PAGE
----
4) Is the amount of language and the type of use enough to justify the use of the game?

If your answer is yes to each of these questions, then the game you have in mind is a highly efficient means of satisfying learners` needs.

The teacher has to decide which form of interaction during games is the most appropriate and structure them effectively.

Game strategy may be considered as a basic element of conceptual matrix of communicative language teaching [2, p. 239]. Game is one of the basic communicative methods in language education. Lozanov’s Suggestopedia is a perfect illustration of a game based education that develops hidden human reserves and creative skills.

In present language methodology it is necessary to realize a role of game in language education. A perfect example of game philosophy in education is the Suggestopedia method. The process of learning in it is motivating and interesting both for students and teacher. The reason is special game strategy and the atmosphere it can create. According to Lozanov “the whole process of learning is a game, special, pleasant, game of two plans (conscious and unconscious). Play this game! Life is a game with its emotions and ambitions!” [6, p. 85].

The author of this article believes that game in its traditional and e-version has to be considered and explored not as an additional device but as a main strategy in language education both for children and adults. Because the game maintains learners` interest and motivation, facilitates the process of teaching and learning and converts language education into real intellectual and emotional experience developing student personality.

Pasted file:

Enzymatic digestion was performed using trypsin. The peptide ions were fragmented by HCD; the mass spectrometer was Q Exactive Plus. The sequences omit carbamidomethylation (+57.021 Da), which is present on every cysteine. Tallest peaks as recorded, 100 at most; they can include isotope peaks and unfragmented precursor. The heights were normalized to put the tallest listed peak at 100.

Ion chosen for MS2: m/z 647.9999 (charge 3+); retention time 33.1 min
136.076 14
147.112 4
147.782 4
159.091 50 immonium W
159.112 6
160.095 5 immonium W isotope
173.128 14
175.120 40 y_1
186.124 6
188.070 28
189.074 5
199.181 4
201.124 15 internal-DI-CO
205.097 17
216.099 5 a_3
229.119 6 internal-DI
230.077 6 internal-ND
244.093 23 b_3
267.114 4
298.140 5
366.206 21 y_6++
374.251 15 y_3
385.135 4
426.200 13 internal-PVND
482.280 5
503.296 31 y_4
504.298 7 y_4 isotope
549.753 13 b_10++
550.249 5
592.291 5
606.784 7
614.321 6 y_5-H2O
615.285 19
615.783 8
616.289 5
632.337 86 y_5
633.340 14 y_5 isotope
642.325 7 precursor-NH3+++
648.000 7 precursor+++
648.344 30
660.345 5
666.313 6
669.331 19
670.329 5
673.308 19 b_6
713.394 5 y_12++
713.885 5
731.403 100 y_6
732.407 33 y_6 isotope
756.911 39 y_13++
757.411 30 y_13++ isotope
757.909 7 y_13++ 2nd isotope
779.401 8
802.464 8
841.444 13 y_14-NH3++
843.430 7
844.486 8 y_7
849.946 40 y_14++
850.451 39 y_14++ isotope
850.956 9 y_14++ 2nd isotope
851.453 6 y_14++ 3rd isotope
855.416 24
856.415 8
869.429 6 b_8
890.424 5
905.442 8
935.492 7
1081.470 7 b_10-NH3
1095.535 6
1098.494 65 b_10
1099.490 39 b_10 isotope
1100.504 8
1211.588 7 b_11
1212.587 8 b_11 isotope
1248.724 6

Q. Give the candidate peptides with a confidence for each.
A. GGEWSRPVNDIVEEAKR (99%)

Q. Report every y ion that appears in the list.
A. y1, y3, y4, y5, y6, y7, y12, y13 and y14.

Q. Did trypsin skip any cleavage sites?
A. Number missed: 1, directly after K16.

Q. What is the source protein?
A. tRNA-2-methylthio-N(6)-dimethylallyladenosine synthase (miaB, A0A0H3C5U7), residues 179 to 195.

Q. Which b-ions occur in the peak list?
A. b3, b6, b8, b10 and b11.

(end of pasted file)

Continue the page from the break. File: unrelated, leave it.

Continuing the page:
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3. Savignon, Sandra J. (2000). "Communicative language teaching". In Byram, Michael. Routledge Encyclopedia of Language Teaching and Learning. London: Routledge. pp. 125–129.

4. Whong, Melinda (2011). Language Teaching: Linguistic Theory in Practice. Edinburgh: Edinburgh University Press.

5. Klippel, Fredric. (1984). Keep Talking. Cambridge: Cambridge University Press.

6. Krashen, S. (1982). Principles and Practice in Second Language Acquisition. Oxford: Pergamon

7. Tsvetkova, M. Can cognitive functional approach foster young learners’ foreign language acquisition? Language, cognition, communication. Konstantin Preslavsky University Press, Shumen, 2010: 66-72

8. Ma Callum, G. P. (1980). 101 Word Games. Oxford: Oxford University Press.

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10. Porter-Ladousse, G. (1987). Role Play. Oxford: Oxford University Press.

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Table of contents: The Kazakh-American Free University Academic Journal №6 - 2014